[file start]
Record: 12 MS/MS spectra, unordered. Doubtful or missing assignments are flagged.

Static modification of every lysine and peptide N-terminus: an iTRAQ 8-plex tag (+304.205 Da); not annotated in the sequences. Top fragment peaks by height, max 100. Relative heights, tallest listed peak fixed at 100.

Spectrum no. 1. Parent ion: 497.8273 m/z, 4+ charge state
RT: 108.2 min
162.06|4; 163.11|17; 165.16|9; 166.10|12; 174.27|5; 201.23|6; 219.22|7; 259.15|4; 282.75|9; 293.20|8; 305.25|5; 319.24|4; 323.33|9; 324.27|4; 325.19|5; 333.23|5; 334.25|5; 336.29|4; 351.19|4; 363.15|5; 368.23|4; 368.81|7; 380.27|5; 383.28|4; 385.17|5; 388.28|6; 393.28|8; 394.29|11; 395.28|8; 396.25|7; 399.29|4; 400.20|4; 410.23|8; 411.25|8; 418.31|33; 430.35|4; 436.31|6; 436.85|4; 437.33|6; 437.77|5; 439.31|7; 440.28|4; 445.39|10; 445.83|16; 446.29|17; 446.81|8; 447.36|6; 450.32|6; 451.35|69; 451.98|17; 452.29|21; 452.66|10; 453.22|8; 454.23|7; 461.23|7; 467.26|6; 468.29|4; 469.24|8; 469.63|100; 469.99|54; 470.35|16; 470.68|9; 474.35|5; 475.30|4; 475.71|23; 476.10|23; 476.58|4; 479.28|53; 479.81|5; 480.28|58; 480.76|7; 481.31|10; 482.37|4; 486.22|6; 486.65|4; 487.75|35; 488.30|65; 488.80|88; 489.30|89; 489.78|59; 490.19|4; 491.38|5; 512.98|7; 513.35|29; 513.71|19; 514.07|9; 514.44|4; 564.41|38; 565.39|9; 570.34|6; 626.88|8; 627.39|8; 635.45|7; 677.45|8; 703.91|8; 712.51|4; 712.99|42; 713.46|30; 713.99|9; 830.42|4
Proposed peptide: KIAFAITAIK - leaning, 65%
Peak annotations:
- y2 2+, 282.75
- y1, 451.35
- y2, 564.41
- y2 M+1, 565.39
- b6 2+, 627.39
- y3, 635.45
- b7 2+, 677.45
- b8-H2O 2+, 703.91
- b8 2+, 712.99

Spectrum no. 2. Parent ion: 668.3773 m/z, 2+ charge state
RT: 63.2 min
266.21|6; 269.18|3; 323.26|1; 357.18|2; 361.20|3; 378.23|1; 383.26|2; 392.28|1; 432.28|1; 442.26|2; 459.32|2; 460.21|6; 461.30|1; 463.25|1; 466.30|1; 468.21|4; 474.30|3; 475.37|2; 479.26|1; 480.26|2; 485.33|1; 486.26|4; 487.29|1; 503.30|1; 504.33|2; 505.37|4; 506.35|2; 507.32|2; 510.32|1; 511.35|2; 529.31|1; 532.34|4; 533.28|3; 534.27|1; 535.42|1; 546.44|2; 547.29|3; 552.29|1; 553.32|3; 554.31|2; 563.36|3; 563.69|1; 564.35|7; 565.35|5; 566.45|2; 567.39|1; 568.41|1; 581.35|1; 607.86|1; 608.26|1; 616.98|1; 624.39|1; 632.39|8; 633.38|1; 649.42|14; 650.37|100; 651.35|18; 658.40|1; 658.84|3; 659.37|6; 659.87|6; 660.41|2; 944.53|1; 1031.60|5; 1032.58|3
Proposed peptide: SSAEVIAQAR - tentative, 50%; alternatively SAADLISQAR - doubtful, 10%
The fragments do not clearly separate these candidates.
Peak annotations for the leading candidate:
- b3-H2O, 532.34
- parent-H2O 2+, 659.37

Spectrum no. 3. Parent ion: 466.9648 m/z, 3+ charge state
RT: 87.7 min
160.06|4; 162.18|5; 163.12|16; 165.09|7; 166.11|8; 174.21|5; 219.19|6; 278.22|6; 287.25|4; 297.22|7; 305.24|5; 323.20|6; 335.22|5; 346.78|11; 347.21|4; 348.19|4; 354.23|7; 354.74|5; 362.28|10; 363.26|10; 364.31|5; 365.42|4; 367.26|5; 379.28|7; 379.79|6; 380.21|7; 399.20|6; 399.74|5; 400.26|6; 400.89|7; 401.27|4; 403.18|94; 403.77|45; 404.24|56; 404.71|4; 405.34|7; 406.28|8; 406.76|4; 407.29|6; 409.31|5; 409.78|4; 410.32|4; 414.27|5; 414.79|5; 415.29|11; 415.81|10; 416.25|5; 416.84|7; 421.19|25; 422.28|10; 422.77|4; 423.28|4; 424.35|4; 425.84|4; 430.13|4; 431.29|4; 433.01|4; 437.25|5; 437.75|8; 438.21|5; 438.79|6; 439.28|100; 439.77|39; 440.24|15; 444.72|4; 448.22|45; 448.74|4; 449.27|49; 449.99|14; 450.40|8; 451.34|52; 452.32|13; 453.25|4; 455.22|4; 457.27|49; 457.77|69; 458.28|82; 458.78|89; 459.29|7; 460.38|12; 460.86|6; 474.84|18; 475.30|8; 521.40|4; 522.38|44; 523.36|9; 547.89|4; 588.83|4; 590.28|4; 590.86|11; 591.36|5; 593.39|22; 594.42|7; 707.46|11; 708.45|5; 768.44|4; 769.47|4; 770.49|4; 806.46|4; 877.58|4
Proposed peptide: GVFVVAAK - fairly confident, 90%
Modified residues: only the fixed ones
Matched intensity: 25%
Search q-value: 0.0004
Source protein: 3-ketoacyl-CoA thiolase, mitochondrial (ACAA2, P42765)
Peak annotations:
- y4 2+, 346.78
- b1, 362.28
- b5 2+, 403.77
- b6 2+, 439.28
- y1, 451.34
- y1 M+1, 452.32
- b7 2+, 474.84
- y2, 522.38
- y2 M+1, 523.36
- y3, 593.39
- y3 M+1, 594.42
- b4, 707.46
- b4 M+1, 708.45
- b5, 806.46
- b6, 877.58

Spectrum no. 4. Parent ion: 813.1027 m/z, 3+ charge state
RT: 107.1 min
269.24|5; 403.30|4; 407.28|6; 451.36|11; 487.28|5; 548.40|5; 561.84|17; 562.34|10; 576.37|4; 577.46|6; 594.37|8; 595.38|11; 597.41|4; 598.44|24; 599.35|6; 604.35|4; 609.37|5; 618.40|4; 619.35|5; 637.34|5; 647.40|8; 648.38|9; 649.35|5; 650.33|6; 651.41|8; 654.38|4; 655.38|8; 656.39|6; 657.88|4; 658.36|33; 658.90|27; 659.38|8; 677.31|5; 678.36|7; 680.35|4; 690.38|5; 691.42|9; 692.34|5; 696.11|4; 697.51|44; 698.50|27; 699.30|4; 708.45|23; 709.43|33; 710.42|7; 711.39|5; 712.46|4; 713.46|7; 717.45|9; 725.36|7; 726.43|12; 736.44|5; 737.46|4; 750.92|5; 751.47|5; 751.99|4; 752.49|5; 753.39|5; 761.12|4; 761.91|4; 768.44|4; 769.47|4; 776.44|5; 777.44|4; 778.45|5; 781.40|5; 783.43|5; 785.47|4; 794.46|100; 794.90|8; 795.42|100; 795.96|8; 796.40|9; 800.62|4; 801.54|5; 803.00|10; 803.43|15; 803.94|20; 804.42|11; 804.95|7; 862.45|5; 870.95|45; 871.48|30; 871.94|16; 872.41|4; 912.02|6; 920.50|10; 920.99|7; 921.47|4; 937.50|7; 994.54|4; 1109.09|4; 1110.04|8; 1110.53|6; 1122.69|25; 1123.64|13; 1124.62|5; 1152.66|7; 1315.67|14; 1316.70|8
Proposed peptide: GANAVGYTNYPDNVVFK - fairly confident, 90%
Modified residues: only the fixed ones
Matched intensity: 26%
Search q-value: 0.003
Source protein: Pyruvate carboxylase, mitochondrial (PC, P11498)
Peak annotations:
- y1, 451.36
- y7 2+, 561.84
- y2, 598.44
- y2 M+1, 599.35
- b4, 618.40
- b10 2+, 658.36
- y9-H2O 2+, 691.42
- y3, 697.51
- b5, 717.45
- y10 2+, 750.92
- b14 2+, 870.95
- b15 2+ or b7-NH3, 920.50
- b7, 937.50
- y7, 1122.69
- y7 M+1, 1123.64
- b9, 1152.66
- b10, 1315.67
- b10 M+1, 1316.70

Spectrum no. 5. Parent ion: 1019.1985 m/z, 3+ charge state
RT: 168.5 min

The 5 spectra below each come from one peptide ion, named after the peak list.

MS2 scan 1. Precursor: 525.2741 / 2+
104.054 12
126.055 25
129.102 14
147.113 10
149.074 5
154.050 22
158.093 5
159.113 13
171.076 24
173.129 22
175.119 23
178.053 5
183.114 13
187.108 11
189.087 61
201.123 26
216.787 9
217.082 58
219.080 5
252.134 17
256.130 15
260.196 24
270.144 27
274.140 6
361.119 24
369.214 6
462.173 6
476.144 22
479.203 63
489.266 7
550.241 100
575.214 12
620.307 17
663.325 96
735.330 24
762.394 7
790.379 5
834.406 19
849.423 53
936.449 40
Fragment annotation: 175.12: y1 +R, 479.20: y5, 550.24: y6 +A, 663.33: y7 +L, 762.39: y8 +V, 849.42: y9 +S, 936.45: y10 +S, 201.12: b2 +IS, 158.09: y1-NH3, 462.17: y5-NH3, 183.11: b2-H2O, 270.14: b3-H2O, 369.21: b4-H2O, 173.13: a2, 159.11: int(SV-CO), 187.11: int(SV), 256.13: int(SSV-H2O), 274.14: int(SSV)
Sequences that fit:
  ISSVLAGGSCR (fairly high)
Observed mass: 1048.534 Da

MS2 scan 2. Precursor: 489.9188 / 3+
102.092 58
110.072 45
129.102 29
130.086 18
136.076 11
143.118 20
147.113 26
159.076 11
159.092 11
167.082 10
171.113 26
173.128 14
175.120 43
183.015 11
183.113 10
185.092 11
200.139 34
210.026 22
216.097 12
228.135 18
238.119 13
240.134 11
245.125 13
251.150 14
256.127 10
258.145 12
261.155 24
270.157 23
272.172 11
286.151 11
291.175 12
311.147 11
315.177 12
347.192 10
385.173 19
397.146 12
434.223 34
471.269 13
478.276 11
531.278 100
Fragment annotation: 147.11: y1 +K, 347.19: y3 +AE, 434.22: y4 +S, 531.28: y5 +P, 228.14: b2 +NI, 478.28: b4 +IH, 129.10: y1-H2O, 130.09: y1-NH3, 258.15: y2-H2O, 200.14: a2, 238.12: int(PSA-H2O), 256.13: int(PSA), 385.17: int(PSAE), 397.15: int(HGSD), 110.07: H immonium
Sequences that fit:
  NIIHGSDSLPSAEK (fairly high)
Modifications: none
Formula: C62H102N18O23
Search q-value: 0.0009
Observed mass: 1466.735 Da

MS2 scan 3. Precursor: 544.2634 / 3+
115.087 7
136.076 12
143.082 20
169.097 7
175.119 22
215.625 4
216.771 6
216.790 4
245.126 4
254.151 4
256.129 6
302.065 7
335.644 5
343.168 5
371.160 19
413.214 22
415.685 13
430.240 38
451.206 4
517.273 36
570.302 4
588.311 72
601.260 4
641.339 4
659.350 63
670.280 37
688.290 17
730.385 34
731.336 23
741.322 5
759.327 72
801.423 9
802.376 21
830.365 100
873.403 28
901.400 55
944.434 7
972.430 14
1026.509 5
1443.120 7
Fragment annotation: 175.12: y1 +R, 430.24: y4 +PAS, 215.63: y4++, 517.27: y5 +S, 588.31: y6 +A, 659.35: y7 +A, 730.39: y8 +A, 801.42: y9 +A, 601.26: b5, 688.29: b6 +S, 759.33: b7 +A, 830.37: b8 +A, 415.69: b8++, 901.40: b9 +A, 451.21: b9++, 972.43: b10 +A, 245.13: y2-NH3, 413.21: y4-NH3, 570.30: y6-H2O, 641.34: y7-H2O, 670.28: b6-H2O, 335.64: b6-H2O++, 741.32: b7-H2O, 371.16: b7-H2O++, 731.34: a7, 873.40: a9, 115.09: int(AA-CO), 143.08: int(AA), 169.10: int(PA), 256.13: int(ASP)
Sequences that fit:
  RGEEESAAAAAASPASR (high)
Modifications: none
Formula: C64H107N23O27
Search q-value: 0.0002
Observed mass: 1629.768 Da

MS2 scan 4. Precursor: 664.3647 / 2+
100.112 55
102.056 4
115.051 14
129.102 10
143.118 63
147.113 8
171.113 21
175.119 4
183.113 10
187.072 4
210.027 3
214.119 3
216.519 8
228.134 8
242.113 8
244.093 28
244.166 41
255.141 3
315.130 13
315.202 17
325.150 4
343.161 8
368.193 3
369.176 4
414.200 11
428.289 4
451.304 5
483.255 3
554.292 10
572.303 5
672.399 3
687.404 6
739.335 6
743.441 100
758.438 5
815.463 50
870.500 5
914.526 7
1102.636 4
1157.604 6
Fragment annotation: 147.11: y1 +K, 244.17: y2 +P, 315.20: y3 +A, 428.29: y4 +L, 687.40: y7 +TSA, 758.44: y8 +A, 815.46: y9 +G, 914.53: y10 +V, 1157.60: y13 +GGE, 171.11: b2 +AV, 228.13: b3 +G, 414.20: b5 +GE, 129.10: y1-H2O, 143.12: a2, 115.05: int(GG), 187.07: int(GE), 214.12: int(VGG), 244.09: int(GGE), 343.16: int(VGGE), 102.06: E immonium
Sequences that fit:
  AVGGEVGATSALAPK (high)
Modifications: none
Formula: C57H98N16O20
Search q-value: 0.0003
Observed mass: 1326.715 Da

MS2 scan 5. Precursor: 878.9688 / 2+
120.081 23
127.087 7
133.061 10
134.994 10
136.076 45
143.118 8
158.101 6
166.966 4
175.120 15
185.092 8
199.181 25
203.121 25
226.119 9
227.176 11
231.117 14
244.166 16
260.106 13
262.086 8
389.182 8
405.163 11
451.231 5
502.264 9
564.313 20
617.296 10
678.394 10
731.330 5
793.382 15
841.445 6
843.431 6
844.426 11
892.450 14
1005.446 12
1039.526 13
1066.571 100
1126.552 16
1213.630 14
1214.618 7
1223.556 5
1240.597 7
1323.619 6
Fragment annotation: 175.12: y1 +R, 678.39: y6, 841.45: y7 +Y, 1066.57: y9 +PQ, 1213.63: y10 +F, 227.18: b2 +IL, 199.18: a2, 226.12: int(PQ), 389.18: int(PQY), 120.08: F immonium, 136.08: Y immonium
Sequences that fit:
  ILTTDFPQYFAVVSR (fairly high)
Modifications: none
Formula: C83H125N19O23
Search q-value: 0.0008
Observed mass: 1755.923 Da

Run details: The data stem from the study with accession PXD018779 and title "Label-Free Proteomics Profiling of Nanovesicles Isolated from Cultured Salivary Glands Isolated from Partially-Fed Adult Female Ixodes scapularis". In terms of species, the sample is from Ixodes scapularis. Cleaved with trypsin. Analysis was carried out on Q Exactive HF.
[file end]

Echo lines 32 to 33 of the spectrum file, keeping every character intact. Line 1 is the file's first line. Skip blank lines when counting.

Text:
Source protein: 3-ketoacyl-CoA thiolase, mitochondrial (ACAA2, P42765)
Peak annotations: